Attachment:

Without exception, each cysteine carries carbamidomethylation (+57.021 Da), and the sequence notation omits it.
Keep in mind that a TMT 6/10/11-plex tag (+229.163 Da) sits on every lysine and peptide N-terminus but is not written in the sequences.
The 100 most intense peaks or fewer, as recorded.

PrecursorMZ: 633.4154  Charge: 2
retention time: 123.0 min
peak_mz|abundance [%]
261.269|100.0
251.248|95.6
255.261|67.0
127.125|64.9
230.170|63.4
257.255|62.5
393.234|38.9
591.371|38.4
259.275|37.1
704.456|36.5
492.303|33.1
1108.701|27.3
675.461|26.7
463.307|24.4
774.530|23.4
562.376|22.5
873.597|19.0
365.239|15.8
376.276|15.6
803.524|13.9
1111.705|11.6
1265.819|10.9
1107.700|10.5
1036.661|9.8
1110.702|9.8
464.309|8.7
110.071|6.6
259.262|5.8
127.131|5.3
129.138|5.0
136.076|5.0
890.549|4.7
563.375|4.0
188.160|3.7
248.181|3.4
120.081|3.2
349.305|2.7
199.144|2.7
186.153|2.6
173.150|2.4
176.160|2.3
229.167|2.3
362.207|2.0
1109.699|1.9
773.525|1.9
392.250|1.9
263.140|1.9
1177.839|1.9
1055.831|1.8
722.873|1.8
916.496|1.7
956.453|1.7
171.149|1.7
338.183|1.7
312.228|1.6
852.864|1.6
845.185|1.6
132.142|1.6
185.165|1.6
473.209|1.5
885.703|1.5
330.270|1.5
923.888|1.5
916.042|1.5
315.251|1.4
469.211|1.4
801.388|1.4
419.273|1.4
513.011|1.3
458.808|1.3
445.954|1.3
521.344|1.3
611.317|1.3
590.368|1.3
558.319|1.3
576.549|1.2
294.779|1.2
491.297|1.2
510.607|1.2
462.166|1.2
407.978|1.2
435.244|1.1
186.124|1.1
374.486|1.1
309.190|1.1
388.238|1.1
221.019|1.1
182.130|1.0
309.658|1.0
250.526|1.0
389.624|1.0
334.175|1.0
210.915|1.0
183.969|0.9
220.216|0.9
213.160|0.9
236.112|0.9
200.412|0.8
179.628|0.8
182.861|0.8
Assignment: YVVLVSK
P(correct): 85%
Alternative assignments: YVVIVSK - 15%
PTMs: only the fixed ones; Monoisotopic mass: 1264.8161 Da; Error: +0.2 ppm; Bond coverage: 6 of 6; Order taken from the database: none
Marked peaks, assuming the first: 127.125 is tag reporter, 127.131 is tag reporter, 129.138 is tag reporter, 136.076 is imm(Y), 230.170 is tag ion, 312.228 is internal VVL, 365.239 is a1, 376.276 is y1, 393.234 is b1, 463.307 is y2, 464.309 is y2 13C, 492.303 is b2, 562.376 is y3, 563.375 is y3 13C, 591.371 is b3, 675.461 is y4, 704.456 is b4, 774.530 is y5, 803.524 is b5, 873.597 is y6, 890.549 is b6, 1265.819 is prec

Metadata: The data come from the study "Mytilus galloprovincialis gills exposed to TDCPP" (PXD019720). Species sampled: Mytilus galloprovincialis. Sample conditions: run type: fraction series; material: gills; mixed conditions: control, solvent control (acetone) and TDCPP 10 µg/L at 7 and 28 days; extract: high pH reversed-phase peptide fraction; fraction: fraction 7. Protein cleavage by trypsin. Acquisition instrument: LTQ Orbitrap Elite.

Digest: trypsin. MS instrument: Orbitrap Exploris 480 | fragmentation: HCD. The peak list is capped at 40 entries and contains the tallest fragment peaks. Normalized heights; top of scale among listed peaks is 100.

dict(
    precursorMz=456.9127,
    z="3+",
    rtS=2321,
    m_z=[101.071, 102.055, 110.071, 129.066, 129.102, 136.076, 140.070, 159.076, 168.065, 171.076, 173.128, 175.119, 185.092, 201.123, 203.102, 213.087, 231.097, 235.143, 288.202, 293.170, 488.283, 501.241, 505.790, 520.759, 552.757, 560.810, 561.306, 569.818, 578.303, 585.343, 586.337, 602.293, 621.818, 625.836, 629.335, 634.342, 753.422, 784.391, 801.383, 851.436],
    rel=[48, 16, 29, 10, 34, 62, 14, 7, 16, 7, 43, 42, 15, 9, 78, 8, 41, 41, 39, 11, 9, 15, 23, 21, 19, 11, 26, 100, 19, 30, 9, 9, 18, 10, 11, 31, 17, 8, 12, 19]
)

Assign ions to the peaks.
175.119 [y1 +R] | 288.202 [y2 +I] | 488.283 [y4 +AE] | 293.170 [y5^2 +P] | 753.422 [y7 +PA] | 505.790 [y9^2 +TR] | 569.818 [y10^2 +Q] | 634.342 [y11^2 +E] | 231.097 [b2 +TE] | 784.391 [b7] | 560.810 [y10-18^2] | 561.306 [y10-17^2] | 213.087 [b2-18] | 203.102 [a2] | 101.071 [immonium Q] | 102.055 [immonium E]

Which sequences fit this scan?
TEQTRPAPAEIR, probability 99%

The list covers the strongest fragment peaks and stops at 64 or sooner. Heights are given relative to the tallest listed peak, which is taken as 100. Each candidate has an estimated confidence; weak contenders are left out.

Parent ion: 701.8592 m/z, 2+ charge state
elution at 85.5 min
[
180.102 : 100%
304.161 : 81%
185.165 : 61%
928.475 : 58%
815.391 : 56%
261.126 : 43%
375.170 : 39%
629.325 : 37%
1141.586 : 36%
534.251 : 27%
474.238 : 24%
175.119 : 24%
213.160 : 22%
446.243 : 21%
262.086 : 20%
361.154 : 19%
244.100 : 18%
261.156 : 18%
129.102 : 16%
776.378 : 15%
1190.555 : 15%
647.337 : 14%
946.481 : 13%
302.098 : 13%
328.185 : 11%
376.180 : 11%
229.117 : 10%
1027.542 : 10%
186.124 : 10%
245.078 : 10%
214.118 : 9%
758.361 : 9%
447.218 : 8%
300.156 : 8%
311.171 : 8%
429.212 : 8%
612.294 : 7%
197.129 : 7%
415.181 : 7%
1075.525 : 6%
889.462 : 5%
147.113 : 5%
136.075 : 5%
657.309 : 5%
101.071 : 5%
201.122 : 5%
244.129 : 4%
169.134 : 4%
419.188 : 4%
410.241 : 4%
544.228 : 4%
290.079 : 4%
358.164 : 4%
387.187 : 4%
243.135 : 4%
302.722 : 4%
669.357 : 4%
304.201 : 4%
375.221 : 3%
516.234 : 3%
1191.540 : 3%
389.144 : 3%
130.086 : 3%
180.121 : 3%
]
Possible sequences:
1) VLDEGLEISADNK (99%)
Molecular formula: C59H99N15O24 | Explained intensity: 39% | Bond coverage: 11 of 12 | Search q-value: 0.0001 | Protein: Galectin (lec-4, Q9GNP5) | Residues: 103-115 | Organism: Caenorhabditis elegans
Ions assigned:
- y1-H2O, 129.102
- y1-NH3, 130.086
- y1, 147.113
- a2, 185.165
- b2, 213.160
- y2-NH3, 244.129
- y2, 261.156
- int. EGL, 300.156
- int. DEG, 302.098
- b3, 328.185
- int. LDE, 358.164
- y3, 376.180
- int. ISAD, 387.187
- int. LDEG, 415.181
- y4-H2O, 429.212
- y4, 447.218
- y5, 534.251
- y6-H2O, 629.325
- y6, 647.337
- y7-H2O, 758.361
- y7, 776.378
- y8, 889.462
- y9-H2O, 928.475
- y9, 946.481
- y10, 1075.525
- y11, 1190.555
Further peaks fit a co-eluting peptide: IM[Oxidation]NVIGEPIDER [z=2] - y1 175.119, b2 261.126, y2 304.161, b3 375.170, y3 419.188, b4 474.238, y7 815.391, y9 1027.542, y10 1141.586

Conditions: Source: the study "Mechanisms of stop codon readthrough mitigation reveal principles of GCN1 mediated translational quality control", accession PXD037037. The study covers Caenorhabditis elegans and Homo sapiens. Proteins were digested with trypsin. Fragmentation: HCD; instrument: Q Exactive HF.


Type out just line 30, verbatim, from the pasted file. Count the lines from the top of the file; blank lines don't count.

1036.661|9.8